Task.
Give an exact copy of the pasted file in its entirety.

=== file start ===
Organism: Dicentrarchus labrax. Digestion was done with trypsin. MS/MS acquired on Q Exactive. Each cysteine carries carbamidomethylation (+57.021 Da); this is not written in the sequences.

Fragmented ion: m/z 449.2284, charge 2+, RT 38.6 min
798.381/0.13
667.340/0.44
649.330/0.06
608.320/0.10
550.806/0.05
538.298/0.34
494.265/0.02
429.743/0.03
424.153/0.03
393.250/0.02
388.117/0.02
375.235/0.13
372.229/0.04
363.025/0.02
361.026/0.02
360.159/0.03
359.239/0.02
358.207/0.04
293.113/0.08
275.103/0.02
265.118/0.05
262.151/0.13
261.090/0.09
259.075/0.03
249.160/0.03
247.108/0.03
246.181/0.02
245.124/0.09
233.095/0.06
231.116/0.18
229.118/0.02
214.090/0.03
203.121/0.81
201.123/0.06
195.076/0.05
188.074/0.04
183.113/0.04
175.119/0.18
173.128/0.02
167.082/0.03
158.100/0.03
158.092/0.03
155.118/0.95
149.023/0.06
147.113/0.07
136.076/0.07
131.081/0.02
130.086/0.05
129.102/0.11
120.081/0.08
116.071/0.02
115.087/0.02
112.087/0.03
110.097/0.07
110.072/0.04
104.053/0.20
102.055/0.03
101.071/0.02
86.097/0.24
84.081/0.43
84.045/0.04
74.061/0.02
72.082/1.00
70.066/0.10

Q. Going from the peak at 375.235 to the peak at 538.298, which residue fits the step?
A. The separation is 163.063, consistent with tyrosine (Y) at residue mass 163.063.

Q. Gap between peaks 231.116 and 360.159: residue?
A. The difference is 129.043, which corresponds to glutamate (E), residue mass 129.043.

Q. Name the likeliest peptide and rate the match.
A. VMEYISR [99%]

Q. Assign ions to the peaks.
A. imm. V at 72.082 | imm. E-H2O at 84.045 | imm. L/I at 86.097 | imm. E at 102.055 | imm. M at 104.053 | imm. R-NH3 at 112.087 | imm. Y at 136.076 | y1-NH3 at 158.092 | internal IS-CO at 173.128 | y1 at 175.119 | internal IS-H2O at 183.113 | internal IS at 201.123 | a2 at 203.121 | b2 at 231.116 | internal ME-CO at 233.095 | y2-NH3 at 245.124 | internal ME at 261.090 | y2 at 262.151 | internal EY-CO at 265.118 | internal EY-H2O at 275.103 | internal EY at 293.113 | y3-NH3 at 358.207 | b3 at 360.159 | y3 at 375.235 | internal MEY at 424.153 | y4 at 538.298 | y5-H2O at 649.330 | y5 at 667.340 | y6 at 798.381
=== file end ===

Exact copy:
Organism: Dicentrarchus labrax. Digestion was done with trypsin. MS/MS acquired on Q Exactive. Each cysteine carries carbamidomethylation (+57.021 Da); this is not written in the sequences.

Fragmented ion: m/z 449.2284, charge 2+, RT 38.6 min
798.381/0.13
667.340/0.44
649.330/0.06
608.320/0.10
550.806/0.05
538.298/0.34
494.265/0.02
429.743/0.03
424.153/0.03
393.250/0.02
388.117/0.02
375.235/0.13
372.229/0.04
363.025/0.02
361.026/0.02
360.159/0.03
359.239/0.02
358.207/0.04
293.113/0.08
275.103/0.02
265.118/0.05
262.151/0.13
261.090/0.09
259.075/0.03
249.160/0.03
247.108/0.03
246.181/0.02
245.124/0.09
233.095/0.06
231.116/0.18
229.118/0.02
214.090/0.03
203.121/0.81
201.123/0.06
195.076/0.05
188.074/0.04
183.113/0.04
175.119/0.18
173.128/0.02
167.082/0.03
158.100/0.03
158.092/0.03
155.118/0.95
149.023/0.06
147.113/0.07
136.076/0.07
131.081/0.02
130.086/0.05
129.102/0.11
120.081/0.08
116.071/0.02
115.087/0.02
112.087/0.03
110.097/0.07
110.072/0.04
104.053/0.20
102.055/0.03
101.071/0.02
86.097/0.24
84.081/0.43
84.045/0.04
74.061/0.02
72.082/1.00
70.066/0.10

Q. Going from the peak at 375.235 to the peak at 538.298, which residue fits the step?
A. The separation is 163.063, consistent with tyrosine (Y) at residue mass 163.063.

Q. Gap between peaks 231.116 and 360.159: residue?
A. The difference is 129.043, which corresponds to glutamate (E), residue mass 129.043.

Q. Name the likeliest peptide and rate the match.
A. VMEYISR [99%]

Q. Assign ions to the peaks.
A. imm. V at 72.082 | imm. E-H2O at 84.045 | imm. L/I at 86.097 | imm. E at 102.055 | imm. M at 104.053 | imm. R-NH3 at 112.087 | imm. Y at 136.076 | y1-NH3 at 158.092 | internal IS-CO at 173.128 | y1 at 175.119 | internal IS-H2O at 183.113 | internal IS at 201.123 | a2 at 203.121 | b2 at 231.116 | internal ME-CO at 233.095 | y2-NH3 at 245.124 | internal ME at 261.090 | y2 at 262.151 | internal EY-CO at 265.118 | internal EY-H2O at 275.103 | internal EY at 293.113 | y3-NH3 at 358.207 | b3 at 360.159 | y3 at 375.235 | internal MEY at 424.153 | y4 at 538.298 | y5-H2O at 649.330 | y5 at 667.340 | y6 at 798.381